Irish nobility

The Irish nobility could be described as including persons who do, or historically did, fall into one or more of the following categories of nobility:

These groups are not mutually exclusive. There is a some overlap between the first two groups (prior to the Treaty of Limerick), and a lesser degree of overlap between the last two groups (prior to the declaration of the Republic of Ireland). Such overlaps may be personal (e.g. a Gaelic noble who was "regranted" his titles by King Henry VIII of England), or they may be geographical[clarification needed] (i.e. different noble traditions co-existing in neighbouring parts of the country, which were only distinguished by the date when they finally fell under the Dublin Castle administration).[citation needed]


In the Republic of Ireland, the Irish Constitution precludes the State from conferring titles of nobility, and prevents citizens from accepting titles of nobility or honour – except with the prior approval of the government.[1] Existing holders of aristocratic titles continue to use them, but they are not recognised by the Irish government.

While some representatives of clans and families had obtained "courtesy recognition" as Chiefs of the Name from the Chief Herald of Ireland, this practice was discontinued by 2003 – with the Attorney General noting that such recognitions were unconstitutional and without basis in law.[2][3][4]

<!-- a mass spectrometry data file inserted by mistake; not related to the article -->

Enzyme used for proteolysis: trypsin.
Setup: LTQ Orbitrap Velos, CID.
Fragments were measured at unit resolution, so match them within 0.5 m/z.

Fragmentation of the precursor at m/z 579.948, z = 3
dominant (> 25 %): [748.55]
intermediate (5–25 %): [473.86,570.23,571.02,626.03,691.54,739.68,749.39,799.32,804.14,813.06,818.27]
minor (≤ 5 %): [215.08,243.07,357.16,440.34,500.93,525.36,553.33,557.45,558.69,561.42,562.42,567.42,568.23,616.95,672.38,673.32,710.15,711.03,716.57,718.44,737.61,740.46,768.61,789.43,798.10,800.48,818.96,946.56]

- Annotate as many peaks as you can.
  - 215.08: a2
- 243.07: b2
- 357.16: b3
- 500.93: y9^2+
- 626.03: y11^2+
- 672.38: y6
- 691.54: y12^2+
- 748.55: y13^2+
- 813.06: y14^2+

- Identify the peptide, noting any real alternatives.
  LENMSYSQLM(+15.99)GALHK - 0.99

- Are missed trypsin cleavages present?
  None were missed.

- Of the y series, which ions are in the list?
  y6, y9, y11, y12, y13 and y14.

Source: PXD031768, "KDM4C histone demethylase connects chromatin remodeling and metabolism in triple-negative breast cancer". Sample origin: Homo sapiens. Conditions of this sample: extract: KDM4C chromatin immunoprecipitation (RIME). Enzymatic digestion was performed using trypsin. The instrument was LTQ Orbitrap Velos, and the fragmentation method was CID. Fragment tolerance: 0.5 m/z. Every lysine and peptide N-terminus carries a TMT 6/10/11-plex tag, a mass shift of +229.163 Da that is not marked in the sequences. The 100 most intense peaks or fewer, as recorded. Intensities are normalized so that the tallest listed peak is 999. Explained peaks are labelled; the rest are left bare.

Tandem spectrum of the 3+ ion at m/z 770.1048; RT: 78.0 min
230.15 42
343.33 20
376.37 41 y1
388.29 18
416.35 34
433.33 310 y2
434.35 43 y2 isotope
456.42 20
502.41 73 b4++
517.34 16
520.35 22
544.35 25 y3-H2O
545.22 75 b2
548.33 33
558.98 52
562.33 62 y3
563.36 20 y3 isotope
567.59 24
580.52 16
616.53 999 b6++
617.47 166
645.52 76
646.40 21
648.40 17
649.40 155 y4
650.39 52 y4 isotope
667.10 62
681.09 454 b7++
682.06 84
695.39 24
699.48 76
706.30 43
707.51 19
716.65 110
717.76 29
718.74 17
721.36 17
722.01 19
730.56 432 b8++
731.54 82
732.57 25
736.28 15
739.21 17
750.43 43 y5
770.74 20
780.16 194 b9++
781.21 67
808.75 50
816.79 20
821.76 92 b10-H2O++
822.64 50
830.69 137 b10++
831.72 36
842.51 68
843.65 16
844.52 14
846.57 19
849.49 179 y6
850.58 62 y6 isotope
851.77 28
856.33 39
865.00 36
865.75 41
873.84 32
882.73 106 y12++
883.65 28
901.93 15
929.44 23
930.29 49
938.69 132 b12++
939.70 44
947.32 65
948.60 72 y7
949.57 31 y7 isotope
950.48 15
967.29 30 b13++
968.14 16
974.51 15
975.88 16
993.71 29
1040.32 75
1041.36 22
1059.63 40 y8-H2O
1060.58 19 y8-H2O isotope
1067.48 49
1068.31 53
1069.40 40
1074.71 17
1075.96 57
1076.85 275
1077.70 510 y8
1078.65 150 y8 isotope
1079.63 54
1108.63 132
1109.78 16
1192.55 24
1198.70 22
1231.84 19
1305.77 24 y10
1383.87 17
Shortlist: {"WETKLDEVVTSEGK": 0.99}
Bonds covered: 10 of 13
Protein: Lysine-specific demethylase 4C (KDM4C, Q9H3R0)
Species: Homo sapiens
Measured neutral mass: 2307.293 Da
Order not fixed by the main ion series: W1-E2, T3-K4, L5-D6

In Northern Ireland , as part of the United Kingdom of Great Britain and Northern Ireland, certain titles are still used and awarded.[citation needed]

See alsoEdit


  1. ^ "40.2" (PDF), Constitution of Ireland, Dublin: Stationery Office, archived from the original (PDF) on 2009-07-30
  2. ^ Curley. "Charles Lysaght (in Curley), p. 14". Vanishing Kingdoms: The Irish Chiefs and Their Families. pp. 179–80.
  3. ^ "Genie Gazette" (PDF). 8 (10). Genealogical Society of Ireland. October 2003. Cite journal requires |journal= (help)
  4. ^ "Terence of Belfast - The Kingdom of Desmond Association". Retrieved 2016-01-16.